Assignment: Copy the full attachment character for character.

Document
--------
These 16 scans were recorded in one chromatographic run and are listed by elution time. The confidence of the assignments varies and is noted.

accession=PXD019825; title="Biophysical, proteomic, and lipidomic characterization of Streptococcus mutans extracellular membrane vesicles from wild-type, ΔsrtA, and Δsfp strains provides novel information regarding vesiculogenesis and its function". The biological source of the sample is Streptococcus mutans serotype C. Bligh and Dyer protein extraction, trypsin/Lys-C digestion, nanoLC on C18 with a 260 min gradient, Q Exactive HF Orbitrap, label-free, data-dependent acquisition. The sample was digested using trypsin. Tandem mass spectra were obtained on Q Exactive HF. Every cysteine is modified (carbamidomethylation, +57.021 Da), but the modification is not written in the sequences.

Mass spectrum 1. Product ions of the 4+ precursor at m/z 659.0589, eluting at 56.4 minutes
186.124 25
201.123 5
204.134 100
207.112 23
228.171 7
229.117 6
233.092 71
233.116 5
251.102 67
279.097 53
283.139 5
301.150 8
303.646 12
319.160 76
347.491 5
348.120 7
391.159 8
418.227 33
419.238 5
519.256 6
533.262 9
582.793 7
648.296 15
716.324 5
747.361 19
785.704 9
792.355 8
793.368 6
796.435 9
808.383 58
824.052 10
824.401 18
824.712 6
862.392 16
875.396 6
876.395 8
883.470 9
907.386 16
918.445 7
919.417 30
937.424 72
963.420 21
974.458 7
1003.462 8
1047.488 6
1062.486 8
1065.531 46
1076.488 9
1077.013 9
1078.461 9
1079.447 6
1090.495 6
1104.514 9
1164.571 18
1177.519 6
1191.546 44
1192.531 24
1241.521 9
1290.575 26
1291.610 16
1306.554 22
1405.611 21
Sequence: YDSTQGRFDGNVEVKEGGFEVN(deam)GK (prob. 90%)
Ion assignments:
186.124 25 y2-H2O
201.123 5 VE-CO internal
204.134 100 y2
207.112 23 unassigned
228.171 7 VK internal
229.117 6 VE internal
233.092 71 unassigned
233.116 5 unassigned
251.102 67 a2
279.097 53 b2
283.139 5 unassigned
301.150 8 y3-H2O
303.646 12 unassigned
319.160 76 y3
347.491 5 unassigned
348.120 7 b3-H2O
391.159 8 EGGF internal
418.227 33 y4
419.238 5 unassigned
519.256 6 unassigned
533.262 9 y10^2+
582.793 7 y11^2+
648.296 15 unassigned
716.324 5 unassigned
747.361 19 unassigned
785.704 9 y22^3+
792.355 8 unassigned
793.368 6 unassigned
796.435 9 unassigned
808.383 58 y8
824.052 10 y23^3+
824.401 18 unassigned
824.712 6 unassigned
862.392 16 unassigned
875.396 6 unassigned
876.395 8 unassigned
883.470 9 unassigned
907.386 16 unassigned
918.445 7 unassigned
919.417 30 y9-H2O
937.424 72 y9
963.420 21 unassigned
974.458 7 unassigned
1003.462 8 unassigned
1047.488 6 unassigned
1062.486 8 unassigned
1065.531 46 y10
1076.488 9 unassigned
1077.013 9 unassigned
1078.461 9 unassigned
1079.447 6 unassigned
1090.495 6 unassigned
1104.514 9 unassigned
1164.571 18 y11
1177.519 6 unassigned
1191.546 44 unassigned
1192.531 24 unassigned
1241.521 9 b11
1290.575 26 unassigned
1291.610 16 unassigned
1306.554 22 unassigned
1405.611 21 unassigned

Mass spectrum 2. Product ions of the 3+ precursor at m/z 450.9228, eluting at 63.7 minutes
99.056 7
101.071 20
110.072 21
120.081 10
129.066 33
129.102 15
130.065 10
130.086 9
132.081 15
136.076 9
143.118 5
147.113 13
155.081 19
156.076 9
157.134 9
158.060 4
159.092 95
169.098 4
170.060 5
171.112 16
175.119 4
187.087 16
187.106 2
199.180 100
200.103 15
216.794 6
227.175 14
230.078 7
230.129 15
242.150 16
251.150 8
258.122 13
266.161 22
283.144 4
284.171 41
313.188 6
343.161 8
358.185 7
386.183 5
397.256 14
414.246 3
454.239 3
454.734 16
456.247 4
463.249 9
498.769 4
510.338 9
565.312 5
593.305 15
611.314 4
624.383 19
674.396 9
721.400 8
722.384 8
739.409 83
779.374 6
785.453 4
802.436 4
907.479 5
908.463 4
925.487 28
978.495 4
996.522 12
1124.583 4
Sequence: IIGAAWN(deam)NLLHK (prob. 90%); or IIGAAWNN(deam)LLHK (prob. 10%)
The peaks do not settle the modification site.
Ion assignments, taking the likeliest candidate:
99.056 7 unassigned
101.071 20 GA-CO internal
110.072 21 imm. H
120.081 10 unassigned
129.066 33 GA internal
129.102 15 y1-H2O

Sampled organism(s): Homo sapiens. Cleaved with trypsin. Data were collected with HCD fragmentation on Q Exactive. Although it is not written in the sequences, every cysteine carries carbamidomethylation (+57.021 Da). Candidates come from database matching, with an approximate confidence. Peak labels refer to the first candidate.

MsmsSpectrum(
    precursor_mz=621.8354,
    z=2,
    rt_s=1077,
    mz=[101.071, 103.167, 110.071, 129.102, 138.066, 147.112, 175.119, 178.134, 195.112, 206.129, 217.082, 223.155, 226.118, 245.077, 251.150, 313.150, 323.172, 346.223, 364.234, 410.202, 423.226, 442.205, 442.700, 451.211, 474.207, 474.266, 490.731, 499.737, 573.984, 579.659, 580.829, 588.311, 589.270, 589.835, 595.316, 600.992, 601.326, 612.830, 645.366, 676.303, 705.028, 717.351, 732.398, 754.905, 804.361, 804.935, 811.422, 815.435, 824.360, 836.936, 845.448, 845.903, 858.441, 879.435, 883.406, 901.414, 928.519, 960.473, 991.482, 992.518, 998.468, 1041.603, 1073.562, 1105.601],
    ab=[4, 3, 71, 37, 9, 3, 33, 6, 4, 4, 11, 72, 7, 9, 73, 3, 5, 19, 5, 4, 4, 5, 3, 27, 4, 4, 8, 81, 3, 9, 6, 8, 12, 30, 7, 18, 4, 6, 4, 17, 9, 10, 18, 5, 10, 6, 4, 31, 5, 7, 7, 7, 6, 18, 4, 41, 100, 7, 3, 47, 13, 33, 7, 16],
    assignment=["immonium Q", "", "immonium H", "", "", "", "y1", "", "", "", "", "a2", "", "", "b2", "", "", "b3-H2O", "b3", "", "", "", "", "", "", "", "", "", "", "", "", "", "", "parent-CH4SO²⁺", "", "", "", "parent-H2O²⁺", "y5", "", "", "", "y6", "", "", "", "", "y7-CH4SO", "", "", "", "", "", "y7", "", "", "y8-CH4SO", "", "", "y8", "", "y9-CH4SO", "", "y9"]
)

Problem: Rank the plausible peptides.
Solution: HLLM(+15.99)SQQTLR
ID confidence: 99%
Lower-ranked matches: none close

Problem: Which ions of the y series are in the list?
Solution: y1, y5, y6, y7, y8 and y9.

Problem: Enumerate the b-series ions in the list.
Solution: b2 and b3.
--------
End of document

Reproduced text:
These 16 scans were recorded in one chromatographic run and are listed by elution time. The confidence of the assignments varies and is noted.

accession=PXD019825; title="Biophysical, proteomic, and lipidomic characterization of Streptococcus mutans extracellular membrane vesicles from wild-type, ΔsrtA, and Δsfp strains provides novel information regarding vesiculogenesis and its function". The biological source of the sample is Streptococcus mutans serotype C. Bligh and Dyer protein extraction, trypsin/Lys-C digestion, nanoLC on C18 with a 260 min gradient, Q Exactive HF Orbitrap, label-free, data-dependent acquisition. The sample was digested using trypsin. Tandem mass spectra were obtained on Q Exactive HF. Every cysteine is modified (carbamidomethylation, +57.021 Da), but the modification is not written in the sequences.

Mass spectrum 1. Product ions of the 4+ precursor at m/z 659.0589, eluting at 56.4 minutes
186.124 25
201.123 5
204.134 100
207.112 23
228.171 7
229.117 6
233.092 71
233.116 5
251.102 67
279.097 53
283.139 5
301.150 8
303.646 12
319.160 76
347.491 5
348.120 7
391.159 8
418.227 33
419.238 5
519.256 6
533.262 9
582.793 7
648.296 15
716.324 5
747.361 19
785.704 9
792.355 8
793.368 6
796.435 9
808.383 58
824.052 10
824.401 18
824.712 6
862.392 16
875.396 6
876.395 8
883.470 9
907.386 16
918.445 7
919.417 30
937.424 72
963.420 21
974.458 7
1003.462 8
1047.488 6
1062.486 8
1065.531 46
1076.488 9
1077.013 9
1078.461 9
1079.447 6
1090.495 6
1104.514 9
1164.571 18
1177.519 6
1191.546 44
1192.531 24
1241.521 9
1290.575 26
1291.610 16
1306.554 22
1405.611 21
Sequence: YDSTQGRFDGNVEVKEGGFEVN(deam)GK (prob. 90%)
Ion assignments:
186.124 25 y2-H2O
201.123 5 VE-CO internal
204.134 100 y2
207.112 23 unassigned
228.171 7 VK internal
229.117 6 VE internal
233.092 71 unassigned
233.116 5 unassigned
251.102 67 a2
279.097 53 b2
283.139 5 unassigned
301.150 8 y3-H2O
303.646 12 unassigned
319.160 76 y3
347.491 5 unassigned
348.120 7 b3-H2O
391.159 8 EGGF internal
418.227 33 y4
419.238 5 unassigned
519.256 6 unassigned
533.262 9 y10^2+
582.793 7 y11^2+
648.296 15 unassigned
716.324 5 unassigned
747.361 19 unassigned
785.704 9 y22^3+
792.355 8 unassigned
793.368 6 unassigned
796.435 9 unassigned
808.383 58 y8
824.052 10 y23^3+
824.401 18 unassigned
824.712 6 unassigned
862.392 16 unassigned
875.396 6 unassigned
876.395 8 unassigned
883.470 9 unassigned
907.386 16 unassigned
918.445 7 unassigned
919.417 30 y9-H2O
937.424 72 y9
963.420 21 unassigned
974.458 7 unassigned
1003.462 8 unassigned
1047.488 6 unassigned
1062.486 8 unassigned
1065.531 46 y10
1076.488 9 unassigned
1077.013 9 unassigned
1078.461 9 unassigned
1079.447 6 unassigned
1090.495 6 unassigned
1104.514 9 unassigned
1164.571 18 y11
1177.519 6 unassigned
1191.546 44 unassigned
1192.531 24 unassigned
1241.521 9 b11
1290.575 26 unassigned
1291.610 16 unassigned
1306.554 22 unassigned
1405.611 21 unassigned

Mass spectrum 2. Product ions of the 3+ precursor at m/z 450.9228, eluting at 63.7 minutes
99.056 7
101.071 20
110.072 21
120.081 10
129.066 33
129.102 15
130.065 10
130.086 9
132.081 15
136.076 9
143.118 5
147.113 13
155.081 19
156.076 9
157.134 9
158.060 4
159.092 95
169.098 4
170.060 5
171.112 16
175.119 4
187.087 16
187.106 2
199.180 100
200.103 15
216.794 6
227.175 14
230.078 7
230.129 15
242.150 16
251.150 8
258.122 13
266.161 22
283.144 4
284.171 41
313.188 6
343.161 8
358.185 7
386.183 5
397.256 14
414.246 3
454.239 3
454.734 16
456.247 4
463.249 9
498.769 4
510.338 9
565.312 5
593.305 15
611.314 4
624.383 19
674.396 9
721.400 8
722.384 8
739.409 83
779.374 6
785.453 4
802.436 4
907.479 5
908.463 4
925.487 28
978.495 4
996.522 12
1124.583 4
Sequence: IIGAAWN(deam)NLLHK (prob. 90%); or IIGAAWNN(deam)LLHK (prob. 10%)
The peaks do not settle the modification site.
Ion assignments, taking the likeliest candidate:
99.056 7 unassigned
101.071 20 GA-CO internal
110.072 21 imm. H
120.081 10 unassigned
129.066 33 GA internal
129.102 15 y1-H2O

Sampled organism(s): Homo sapiens. Cleaved with trypsin. Data were collected with HCD fragmentation on Q Exactive. Although it is not written in the sequences, every cysteine carries carbamidomethylation (+57.021 Da). Candidates come from database matching, with an approximate confidence. Peak labels refer to the first candidate.

MsmsSpectrum(
    precursor_mz=621.8354,
    z=2,
    rt_s=1077,
    mz=[101.071, 103.167, 110.071, 129.102, 138.066, 147.112, 175.119, 178.134, 195.112, 206.129, 217.082, 223.155, 226.118, 245.077, 251.150, 313.150, 323.172, 346.223, 364.234, 410.202, 423.226, 442.205, 442.700, 451.211, 474.207, 474.266, 490.731, 499.737, 573.984, 579.659, 580.829, 588.311, 589.270, 589.835, 595.316, 600.992, 601.326, 612.830, 645.366, 676.303, 705.028, 717.351, 732.398, 754.905, 804.361, 804.935, 811.422, 815.435, 824.360, 836.936, 845.448, 845.903, 858.441, 879.435, 883.406, 901.414, 928.519, 960.473, 991.482, 992.518, 998.468, 1041.603, 1073.562, 1105.601],
    ab=[4, 3, 71, 37, 9, 3, 33, 6, 4, 4, 11, 72, 7, 9, 73, 3, 5, 19, 5, 4, 4, 5, 3, 27, 4, 4, 8, 81, 3, 9, 6, 8, 12, 30, 7, 18, 4, 6, 4, 17, 9, 10, 18, 5, 10, 6, 4, 31, 5, 7, 7, 7, 6, 18, 4, 41, 100, 7, 3, 47, 13, 33, 7, 16],
    assignment=["immonium Q", "", "immonium H", "", "", "", "y1", "", "", "", "", "a2", "", "", "b2", "", "", "b3-H2O", "b3", "", "", "", "", "", "", "", "", "", "", "", "", "", "", "parent-CH4SO²⁺", "", "", "", "parent-H2O²⁺", "y5", "", "", "", "y6", "", "", "", "", "y7-CH4SO", "", "", "", "", "", "y7", "", "", "y8-CH4SO", "", "", "y8", "", "y9-CH4SO", "", "y9"]
)

Problem: Rank the plausible peptides.
Solution: HLLM(+15.99)SQQTLR
ID confidence: 99%
Lower-ranked matches: none close

Problem: Which ions of the y series are in the list?
Solution: y1, y5, y6, y7, y8 and y9.

Problem: Enumerate the b-series ions in the list.
Solution: b2 and b3.